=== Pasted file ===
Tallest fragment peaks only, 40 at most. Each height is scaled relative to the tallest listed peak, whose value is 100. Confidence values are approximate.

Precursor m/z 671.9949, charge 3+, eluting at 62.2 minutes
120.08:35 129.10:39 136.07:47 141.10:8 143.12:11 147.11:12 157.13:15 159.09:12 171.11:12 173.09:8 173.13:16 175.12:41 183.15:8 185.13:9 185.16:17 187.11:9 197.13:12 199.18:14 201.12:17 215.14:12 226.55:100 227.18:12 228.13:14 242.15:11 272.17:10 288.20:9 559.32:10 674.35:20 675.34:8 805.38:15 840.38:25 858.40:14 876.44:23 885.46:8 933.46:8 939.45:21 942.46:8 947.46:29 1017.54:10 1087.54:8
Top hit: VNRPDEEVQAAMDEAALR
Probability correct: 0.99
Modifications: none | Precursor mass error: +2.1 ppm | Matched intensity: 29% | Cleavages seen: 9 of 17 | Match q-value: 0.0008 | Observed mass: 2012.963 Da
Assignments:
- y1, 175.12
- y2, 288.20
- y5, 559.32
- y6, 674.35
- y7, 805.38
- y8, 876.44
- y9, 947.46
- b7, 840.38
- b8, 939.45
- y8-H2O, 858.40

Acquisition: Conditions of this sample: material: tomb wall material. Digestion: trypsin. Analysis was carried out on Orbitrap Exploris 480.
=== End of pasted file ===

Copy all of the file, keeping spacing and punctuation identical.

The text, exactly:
Tallest fragment peaks only, 40 at most. Each height is scaled relative to the tallest listed peak, whose value is 100. Confidence values are approximate.

Precursor m/z 671.9949, charge 3+, eluting at 62.2 minutes
120.08:35 129.10:39 136.07:47 141.10:8 143.12:11 147.11:12 157.13:15 159.09:12 171.11:12 173.09:8 173.13:16 175.12:41 183.15:8 185.13:9 185.16:17 187.11:9 197.13:12 199.18:14 201.12:17 215.14:12 226.55:100 227.18:12 228.13:14 242.15:11 272.17:10 288.20:9 559.32:10 674.35:20 675.34:8 805.38:15 840.38:25 858.40:14 876.44:23 885.46:8 933.46:8 939.45:21 942.46:8 947.46:29 1017.54:10 1087.54:8
Top hit: VNRPDEEVQAAMDEAALR
Probability correct: 0.99
Modifications: none | Precursor mass error: +2.1 ppm | Matched intensity: 29% | Cleavages seen: 9 of 17 | Match q-value: 0.0008 | Observed mass: 2012.963 Da
Assignments:
- y1, 175.12
- y2, 288.20
- y5, 559.32
- y6, 674.35
- y7, 805.38
- y8, 876.44
- y9, 947.46
- b7, 840.38
- b8, 939.45
- y8-H2O, 858.40

Acquisition: Conditions of this sample: material: tomb wall material. Digestion: trypsin. Analysis was carried out on Orbitrap Exploris 480.